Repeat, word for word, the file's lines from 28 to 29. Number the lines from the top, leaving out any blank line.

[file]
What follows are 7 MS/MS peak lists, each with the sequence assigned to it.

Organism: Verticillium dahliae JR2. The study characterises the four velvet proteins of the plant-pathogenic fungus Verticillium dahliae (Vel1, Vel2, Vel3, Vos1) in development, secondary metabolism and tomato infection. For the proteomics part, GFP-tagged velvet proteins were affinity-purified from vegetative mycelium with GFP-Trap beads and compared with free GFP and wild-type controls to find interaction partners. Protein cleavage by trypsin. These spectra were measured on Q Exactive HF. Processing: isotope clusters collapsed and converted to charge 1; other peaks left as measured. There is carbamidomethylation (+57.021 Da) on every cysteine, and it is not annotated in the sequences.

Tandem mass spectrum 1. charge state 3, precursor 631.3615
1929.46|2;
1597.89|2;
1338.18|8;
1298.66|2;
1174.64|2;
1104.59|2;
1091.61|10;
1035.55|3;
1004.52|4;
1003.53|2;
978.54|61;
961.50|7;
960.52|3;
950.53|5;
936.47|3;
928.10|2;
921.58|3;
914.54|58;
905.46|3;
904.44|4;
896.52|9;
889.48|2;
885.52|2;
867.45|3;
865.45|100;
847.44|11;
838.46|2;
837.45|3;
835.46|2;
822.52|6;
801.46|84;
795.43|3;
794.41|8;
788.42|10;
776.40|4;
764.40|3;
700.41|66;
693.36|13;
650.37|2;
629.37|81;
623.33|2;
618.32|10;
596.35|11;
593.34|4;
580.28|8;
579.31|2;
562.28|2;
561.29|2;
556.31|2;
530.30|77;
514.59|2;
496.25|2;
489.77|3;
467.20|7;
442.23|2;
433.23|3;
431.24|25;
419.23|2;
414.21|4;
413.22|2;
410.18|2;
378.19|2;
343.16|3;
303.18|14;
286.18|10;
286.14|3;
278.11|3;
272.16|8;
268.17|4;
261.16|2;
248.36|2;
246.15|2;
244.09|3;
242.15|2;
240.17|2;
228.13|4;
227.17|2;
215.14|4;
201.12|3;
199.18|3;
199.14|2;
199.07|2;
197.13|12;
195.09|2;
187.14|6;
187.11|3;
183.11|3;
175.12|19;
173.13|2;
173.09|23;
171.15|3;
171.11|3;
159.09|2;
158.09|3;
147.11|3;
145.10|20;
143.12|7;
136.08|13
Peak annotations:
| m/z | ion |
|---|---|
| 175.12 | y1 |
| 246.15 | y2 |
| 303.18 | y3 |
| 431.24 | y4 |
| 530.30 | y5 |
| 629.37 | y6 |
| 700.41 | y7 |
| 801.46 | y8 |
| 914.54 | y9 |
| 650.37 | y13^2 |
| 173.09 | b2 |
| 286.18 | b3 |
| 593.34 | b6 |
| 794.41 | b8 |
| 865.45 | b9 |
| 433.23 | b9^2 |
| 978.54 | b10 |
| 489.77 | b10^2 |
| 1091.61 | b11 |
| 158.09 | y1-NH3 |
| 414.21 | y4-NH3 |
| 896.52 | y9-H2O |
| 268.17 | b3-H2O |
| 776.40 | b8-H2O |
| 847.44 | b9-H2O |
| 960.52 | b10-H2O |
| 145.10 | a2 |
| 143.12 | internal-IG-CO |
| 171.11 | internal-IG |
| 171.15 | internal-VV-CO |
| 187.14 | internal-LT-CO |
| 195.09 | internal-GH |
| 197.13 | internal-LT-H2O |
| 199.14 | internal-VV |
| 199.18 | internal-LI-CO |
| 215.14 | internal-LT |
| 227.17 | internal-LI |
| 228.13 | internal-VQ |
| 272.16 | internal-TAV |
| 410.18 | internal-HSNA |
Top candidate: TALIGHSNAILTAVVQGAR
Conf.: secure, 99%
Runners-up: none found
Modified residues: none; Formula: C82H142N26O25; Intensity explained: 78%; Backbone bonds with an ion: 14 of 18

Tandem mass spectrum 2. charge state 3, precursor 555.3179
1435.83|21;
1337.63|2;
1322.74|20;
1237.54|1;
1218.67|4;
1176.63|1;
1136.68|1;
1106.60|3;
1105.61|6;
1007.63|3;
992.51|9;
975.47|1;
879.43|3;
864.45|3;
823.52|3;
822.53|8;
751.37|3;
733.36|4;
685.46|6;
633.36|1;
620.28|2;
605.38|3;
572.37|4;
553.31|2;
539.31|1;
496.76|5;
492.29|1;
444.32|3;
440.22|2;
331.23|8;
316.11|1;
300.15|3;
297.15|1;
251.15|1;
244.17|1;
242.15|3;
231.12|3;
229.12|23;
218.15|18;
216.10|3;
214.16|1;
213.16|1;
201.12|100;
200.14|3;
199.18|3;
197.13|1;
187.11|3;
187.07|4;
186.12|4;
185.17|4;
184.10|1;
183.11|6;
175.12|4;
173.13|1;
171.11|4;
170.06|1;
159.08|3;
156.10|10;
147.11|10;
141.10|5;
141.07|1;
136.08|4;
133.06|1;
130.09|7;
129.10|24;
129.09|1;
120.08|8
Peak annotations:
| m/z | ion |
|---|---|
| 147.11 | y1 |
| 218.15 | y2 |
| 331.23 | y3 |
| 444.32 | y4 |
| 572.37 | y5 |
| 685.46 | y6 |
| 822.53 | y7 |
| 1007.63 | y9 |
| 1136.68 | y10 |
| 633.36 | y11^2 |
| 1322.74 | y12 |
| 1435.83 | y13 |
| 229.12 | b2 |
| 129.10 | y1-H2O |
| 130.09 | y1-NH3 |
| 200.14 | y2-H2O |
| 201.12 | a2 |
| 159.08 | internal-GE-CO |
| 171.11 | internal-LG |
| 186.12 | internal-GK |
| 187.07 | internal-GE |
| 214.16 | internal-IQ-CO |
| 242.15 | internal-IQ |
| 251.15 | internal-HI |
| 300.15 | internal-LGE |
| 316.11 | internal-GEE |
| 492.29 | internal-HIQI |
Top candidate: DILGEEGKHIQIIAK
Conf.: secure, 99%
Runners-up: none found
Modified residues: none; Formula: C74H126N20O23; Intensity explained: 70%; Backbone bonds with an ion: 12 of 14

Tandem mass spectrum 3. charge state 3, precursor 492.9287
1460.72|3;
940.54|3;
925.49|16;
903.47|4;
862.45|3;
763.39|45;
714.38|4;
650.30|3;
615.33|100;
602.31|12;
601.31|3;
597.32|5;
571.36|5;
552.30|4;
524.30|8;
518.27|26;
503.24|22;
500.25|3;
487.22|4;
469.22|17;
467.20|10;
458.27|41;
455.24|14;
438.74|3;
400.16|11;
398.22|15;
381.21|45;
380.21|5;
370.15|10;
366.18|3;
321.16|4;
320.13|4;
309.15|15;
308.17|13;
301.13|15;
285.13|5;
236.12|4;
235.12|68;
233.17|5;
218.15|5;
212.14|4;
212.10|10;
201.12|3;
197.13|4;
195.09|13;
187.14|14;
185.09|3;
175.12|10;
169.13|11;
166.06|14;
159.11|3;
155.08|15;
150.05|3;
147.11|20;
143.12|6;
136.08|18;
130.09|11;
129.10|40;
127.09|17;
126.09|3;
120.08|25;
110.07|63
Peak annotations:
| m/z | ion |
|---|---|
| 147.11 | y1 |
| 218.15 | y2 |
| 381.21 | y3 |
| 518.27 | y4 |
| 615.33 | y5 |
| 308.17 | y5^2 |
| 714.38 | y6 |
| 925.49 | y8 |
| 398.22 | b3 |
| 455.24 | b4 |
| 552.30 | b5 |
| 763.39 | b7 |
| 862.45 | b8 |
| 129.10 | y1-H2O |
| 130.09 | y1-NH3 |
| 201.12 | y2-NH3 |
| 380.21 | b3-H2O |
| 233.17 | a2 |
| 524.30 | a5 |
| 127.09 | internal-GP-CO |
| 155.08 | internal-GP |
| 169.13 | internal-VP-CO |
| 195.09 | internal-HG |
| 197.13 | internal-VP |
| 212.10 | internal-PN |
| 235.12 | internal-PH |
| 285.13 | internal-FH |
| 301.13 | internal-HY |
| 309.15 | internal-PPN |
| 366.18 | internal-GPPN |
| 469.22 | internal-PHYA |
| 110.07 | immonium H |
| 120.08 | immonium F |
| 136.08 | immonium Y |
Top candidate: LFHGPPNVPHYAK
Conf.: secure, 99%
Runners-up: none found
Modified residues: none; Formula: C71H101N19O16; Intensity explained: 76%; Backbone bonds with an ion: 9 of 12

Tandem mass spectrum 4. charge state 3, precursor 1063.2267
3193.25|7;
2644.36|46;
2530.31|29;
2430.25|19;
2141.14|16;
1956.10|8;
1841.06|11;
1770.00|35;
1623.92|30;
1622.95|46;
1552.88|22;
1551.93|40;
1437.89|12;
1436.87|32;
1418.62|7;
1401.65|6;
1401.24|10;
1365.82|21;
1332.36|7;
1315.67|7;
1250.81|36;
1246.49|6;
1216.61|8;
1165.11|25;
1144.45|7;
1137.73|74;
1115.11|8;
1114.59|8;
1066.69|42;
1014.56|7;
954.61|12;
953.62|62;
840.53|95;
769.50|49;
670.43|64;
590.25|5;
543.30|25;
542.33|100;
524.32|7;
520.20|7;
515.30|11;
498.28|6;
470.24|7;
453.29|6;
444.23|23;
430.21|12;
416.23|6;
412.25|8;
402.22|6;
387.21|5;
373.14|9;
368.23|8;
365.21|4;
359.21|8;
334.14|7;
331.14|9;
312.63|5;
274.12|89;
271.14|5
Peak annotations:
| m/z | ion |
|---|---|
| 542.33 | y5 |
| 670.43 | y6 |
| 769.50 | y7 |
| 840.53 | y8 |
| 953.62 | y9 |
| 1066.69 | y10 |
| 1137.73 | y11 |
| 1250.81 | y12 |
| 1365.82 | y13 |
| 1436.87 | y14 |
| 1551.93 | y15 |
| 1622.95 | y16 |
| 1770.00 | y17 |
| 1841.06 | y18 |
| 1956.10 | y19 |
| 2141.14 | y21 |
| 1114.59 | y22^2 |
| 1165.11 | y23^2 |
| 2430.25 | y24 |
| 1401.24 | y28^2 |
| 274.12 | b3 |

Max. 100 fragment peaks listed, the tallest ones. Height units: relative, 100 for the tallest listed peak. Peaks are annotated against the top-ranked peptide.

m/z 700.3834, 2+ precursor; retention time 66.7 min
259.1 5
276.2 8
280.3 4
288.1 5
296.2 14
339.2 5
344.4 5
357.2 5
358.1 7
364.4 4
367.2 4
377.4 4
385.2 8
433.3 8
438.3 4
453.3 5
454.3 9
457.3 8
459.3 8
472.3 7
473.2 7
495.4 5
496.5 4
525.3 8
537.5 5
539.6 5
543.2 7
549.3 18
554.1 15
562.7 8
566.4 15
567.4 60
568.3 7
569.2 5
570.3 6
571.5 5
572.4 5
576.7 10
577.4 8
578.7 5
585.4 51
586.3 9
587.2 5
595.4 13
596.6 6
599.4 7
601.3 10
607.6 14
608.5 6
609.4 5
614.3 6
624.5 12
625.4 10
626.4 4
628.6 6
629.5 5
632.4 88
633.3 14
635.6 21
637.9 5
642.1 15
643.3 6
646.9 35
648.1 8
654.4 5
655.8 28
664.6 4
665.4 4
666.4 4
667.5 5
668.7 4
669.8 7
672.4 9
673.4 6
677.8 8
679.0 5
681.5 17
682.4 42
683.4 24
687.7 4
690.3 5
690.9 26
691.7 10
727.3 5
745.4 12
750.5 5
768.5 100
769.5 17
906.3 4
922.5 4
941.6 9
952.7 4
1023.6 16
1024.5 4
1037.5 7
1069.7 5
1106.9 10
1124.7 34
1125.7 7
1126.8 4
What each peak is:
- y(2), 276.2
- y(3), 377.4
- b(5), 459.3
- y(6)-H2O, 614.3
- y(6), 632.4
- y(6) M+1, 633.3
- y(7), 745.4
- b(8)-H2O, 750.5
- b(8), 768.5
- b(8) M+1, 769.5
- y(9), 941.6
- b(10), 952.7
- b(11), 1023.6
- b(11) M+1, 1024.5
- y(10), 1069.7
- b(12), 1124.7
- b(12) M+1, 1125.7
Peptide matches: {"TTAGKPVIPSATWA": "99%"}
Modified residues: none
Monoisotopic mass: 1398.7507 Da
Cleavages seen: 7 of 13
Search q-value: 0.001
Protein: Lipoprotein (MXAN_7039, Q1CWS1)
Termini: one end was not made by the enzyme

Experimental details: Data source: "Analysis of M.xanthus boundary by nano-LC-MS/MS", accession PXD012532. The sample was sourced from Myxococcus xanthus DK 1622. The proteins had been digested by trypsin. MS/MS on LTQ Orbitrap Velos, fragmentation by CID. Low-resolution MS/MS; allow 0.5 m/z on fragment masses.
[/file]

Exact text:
865.45|100;
847.44|11;